Seattle writer and very good actor Keiko Green draws the title of her latest play, Nadeshiko, from the Japanese military's World War II-era Nadeshiko unit. The government tasked these women to comfort kamikaze pilots in the days leading up to their suicide missions. As the soldiers took off from their airstrips, the Nadeshiko would wave them goodbye with blossoming cherry tree branches. Otherwise, they sewed buttons, laundered sheets, entertained, and generally embodied the ideal feminine beauty standards suggested by their pink, delicate namesake carnation. Like the flower, they were supposed to be shy, mysterious, yielding. But also like the flower, these women, as Green mentions in her generally excellent play, were tough and wild.
A spry, humorous, immediately lovable ghost-grandma played with aplomb by Ina Chang gives voice to one of these school-girls-turned-comfort-soldiers. The Theatre has metaphorically chained her to the realm of the living, and she'll only be released, the audience assumes, once she tells The Difficult and Possibly Shameful Story of Her Past.
Green weaves this historical narrative in with the story of Risa (Maile Wong), a recently unemployed young woman searching for a new job in the weird jungle of the gig economy. When she answers an ad on Craigstlist from a white man who wants to see a young Asian woman preform a sexual favor on a stool in his apartment, she begins her exploration of internet/irl sex work.
Apart from its strong and compelling premise, Nadeshiko's great strength is its cast of complex characters. (Green's talent in this regard was also on display in Puny Humans, which she co-wrote with Bret Fetzer).
It'd be easy to dismiss White Haired Man (Greg Lyle-Newton)—the anonymous character who published the Craigslist ad—as the tweedy, reptilian predator he kind of is, but Green gives him a pitiable personality and big old pathetic backstory that explains—even if it doesn't justify—his fetish. Though Risa appears naive and is emotionally unfit for the undertaking, she bravely navigates a sexual, digital marketplace dominated by men with screen names like "Twatwater69."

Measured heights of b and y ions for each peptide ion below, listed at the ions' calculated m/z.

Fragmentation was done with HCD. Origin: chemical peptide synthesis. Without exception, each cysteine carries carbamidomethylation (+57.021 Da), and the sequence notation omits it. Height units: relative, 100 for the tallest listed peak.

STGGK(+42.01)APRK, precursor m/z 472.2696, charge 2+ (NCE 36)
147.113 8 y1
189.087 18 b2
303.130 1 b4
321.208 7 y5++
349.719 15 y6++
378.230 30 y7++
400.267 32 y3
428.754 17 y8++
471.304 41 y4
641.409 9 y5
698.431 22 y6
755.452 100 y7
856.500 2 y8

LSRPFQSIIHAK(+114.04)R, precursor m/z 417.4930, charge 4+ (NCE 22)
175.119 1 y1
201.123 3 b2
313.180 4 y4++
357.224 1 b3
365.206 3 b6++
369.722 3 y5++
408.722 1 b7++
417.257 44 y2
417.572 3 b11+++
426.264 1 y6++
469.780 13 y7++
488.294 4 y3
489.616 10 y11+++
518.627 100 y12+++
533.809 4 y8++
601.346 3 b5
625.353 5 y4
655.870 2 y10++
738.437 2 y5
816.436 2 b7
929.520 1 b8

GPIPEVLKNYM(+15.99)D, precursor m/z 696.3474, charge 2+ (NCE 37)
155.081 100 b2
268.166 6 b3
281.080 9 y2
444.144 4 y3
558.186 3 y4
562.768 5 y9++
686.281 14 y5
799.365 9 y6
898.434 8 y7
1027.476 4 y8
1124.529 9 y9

My favorite character is Risa's cousin and cam girl confidant, Sue (Mi Kang, who wins best performance). Though she's conflicted about perpetuating harmful stereotypes about Asian women in her sex work, she feels a real sense of agency, and she loves getting paid to yell at white men, so what the fuck are you worried about? And, she reasons, if white Americans and the tumescent johns of the internet are going to stare at her all the time because she looks different, then she may as well get paid for it.
The ways that these women's lives parallel and intersect provide plenty of structural and intellectual ballast to the play, and their stories also challenge assumptions about sex work, racism, and "the power of storytelling" in general, which is what makes Nadeshiko seem fresh and relevant and "worth the price of the ticket."
When she finally does cough up the tale of her life in the barracks of Chiran, we learn that Nadeshiko, like Sue, wasn't particularly burdened by the act of dressing up and comforting soldiers. She is burdened, however, by the assumption that she might have been ashamed of her position, and that she'd need to "tell her story" in order to "release herself" from her past sins. "Release herself" from what, though? To assume that she's haunted by her work in the Nadeshiko unit would be to assume that the work itself is shameful. But she didn't feel ashamed. She is haunted by a relationship she had with a hunky kamikaze pilot named Toshio (Josh Kenji), but she wasn't ashamed to do her part in the effort to win the war, as it were.
The people who should be ashamed of themselves, though, are the men who created the conditions that led to the formation of the Nadeshiko and to the contemporary Asian fetish culture that sprang from it. The wagers of worldwide war, the imperialists, the perpetuators of the goddamn patriarchy—those are the people who should be ashamed. To look at the Nadeshiko and think "oh those poor women" pre-victimizes a whole group of people, and weirdly participates in the fiction that they were all just submissive, yielding little flowers.
That idea, which Green embeds in Nadeshiko's every joke and gesture, allows her to critique "the system"—which implicates the audience and even the theater itself—without using all the SJW buzzwords I just used to describe it.
All that said, the script could have used another pass. Green gives over too much of the dialogue to characters explaining their own relations to each other, and also to tying up everyone's motivations in dubious Freudian bows. But her command of form and characterization, as well as stellar performances by Kang and Chang, make the slightly-too-long drama enjoyable.
And, of course, my straight white maleness may have blunted some of the raw emotional power of seeing a full cast of Asian-Americans (with the exception of one sleazeball white dude) acting out a story about the experiences of Japanese and Japanese-American women on a stage in Seattle. For what it's worth, my date, an Asian-American woman, issued several audible oh hell nos! during moments where the women were being fetishized by white men, and also several yessssses when the women asserted their power.